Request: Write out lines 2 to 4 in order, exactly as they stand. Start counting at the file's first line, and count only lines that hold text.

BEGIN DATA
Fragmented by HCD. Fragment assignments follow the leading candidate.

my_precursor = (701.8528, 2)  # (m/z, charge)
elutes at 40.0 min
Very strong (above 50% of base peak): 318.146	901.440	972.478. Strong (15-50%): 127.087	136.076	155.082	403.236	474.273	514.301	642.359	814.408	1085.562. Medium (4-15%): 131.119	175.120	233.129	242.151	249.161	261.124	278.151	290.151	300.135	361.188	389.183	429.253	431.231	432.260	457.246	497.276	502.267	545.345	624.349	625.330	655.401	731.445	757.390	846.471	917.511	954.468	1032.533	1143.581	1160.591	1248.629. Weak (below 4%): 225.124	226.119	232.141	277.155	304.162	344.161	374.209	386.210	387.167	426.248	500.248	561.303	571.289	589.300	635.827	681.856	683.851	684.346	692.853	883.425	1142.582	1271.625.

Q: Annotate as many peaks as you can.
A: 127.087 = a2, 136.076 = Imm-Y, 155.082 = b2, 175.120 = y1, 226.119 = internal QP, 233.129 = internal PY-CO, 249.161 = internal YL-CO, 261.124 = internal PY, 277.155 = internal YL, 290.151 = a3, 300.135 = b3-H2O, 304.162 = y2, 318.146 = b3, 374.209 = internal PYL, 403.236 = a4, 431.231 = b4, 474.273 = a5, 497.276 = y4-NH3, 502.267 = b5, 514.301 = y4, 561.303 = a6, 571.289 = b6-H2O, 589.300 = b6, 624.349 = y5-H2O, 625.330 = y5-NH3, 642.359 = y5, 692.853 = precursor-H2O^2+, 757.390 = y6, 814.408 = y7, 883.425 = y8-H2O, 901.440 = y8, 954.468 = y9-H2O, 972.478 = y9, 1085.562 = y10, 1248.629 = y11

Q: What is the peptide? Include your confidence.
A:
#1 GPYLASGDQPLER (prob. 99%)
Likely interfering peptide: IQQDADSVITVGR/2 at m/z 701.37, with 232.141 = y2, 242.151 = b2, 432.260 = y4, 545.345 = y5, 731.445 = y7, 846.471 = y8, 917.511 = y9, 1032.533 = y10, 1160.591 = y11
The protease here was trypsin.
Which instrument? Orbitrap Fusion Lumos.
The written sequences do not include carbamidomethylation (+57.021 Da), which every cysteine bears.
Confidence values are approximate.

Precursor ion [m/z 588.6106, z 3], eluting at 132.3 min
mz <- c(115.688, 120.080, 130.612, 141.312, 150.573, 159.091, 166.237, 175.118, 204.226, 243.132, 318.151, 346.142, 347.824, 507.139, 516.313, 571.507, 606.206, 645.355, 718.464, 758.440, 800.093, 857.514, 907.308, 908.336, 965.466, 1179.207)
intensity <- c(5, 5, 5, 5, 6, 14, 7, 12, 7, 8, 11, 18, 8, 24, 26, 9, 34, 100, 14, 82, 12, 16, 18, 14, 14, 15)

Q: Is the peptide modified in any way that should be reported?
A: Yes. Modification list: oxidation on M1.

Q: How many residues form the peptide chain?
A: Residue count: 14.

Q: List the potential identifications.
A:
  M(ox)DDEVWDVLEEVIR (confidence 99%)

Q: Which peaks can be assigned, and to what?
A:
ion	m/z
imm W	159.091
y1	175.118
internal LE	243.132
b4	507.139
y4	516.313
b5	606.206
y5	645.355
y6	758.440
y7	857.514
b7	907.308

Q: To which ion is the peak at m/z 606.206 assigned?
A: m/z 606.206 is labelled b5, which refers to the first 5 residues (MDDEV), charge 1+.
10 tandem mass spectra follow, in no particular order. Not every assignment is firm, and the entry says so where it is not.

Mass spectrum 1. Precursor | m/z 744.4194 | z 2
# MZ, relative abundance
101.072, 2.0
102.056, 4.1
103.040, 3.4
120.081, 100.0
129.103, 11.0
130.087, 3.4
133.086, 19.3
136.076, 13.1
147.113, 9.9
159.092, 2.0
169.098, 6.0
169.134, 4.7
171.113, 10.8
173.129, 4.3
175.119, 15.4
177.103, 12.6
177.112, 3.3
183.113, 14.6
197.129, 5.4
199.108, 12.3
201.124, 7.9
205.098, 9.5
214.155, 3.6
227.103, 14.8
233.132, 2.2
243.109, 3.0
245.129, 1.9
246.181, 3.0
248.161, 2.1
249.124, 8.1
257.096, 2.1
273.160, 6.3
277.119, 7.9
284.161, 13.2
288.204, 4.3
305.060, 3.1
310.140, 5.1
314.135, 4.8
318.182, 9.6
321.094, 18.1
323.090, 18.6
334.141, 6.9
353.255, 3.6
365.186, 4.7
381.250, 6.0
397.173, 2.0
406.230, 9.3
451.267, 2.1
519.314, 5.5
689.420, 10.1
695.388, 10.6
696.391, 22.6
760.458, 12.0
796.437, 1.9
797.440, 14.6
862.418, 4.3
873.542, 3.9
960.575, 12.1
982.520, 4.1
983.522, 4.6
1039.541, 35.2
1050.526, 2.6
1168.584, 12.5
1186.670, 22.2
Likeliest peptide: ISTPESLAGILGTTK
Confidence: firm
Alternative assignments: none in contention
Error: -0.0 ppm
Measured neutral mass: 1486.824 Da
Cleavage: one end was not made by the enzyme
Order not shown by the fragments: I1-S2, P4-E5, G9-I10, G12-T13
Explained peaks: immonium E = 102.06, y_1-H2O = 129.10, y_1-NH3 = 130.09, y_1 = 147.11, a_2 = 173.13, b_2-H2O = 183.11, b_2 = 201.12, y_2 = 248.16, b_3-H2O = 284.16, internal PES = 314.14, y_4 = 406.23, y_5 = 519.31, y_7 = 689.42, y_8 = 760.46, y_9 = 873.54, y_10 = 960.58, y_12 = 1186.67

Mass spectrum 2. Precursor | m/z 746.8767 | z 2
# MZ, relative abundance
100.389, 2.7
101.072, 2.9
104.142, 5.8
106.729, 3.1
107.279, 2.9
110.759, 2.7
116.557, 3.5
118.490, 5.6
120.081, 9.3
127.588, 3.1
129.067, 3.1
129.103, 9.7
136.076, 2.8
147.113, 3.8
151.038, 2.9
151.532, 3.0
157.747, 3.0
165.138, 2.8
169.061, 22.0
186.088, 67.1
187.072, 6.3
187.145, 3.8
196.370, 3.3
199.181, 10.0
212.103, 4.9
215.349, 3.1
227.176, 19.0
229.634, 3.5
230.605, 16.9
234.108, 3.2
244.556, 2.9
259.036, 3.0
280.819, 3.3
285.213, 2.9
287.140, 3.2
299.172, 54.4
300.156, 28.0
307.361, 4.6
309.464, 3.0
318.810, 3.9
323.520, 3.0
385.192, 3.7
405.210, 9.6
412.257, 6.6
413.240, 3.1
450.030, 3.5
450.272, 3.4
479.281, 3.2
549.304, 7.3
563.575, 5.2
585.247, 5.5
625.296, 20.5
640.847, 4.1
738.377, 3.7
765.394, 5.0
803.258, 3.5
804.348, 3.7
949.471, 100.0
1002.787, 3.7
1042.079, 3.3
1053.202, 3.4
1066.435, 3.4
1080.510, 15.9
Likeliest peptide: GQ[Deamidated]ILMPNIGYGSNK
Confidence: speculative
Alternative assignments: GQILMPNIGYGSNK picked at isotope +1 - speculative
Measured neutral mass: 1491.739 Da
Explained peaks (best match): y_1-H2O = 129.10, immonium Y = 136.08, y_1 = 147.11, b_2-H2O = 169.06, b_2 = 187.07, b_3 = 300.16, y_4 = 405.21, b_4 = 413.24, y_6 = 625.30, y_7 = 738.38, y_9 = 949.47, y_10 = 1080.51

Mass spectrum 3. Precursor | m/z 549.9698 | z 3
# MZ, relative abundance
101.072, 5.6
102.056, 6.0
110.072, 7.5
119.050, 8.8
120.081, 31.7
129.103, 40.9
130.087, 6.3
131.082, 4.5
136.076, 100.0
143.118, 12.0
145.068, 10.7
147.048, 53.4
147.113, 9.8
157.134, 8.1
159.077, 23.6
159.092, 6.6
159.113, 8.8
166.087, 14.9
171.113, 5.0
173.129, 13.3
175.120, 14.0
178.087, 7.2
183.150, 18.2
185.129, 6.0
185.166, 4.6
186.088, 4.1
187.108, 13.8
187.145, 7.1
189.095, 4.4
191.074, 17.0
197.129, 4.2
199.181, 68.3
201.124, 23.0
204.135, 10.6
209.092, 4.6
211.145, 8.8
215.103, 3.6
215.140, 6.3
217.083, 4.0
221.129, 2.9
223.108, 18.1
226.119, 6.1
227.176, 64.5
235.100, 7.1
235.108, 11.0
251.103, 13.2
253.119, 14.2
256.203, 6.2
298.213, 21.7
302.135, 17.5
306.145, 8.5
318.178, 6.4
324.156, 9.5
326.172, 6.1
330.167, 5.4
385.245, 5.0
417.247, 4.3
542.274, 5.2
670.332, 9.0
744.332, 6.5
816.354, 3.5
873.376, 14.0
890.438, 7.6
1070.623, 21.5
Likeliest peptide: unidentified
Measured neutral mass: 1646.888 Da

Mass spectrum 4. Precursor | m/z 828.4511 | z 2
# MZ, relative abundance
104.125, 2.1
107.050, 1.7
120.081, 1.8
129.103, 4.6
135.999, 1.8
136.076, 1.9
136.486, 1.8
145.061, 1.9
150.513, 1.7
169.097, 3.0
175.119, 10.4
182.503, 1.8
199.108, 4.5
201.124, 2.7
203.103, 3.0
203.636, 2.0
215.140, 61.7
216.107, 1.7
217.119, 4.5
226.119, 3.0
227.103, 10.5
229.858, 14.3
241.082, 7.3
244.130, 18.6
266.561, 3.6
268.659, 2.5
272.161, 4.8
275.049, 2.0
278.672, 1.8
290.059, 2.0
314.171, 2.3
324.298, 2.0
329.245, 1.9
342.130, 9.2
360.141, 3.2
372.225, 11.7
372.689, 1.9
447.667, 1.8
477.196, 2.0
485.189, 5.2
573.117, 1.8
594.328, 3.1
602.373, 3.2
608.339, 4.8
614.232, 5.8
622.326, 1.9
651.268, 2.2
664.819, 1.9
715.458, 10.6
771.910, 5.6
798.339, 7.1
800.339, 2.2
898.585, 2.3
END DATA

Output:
my_precursor = (701.8528, 2)  # (m/z, charge)
elutes at 40.0 min
Very strong (above 50% of base peak): 318.146	901.440	972.478. Strong (15-50%): 127.087	136.076	155.082	403.236	474.273	514.301	642.359	814.408	1085.562. Medium (4-15%): 131.119	175.120	233.129	242.151	249.161	261.124	278.151	290.151	300.135	361.188	389.183	429.253	431.231	432.260	457.246	497.276	502.267	545.345	624.349	625.330	655.401	731.445	757.390	846.471	917.511	954.468	1032.533	1143.581	1160.591	1248.629. Weak (below 4%): 225.124	226.119	232.141	277.155	304.162	344.161	374.209	386.210	387.167	426.248	500.248	561.303	571.289	589.300	635.827	681.856	683.851	684.346	692.853	883.425	1142.582	1271.625.